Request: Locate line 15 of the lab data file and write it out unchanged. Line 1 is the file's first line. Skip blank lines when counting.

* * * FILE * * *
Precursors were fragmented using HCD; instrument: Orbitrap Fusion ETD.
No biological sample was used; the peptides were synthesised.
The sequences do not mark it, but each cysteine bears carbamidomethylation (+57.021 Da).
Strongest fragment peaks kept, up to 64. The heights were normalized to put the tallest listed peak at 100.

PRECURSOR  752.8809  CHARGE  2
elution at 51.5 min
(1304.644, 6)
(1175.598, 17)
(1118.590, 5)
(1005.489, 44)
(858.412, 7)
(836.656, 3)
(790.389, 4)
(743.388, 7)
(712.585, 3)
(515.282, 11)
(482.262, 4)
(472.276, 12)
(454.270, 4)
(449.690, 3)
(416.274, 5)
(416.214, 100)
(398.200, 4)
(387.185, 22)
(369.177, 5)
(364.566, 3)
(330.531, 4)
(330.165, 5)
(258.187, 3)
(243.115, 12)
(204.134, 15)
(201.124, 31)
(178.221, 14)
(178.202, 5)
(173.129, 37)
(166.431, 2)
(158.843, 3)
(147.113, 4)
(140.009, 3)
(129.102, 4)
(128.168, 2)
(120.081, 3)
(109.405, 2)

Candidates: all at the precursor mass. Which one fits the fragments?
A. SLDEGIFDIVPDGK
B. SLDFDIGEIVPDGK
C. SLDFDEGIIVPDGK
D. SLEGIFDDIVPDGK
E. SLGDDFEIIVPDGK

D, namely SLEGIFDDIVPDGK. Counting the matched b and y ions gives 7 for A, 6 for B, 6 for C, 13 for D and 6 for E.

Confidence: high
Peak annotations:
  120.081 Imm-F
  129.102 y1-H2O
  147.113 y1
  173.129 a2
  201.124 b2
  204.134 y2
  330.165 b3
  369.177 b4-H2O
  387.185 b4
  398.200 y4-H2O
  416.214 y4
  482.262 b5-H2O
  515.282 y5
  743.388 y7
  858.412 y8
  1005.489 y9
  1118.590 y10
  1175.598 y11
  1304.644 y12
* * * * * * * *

(712.585, 3)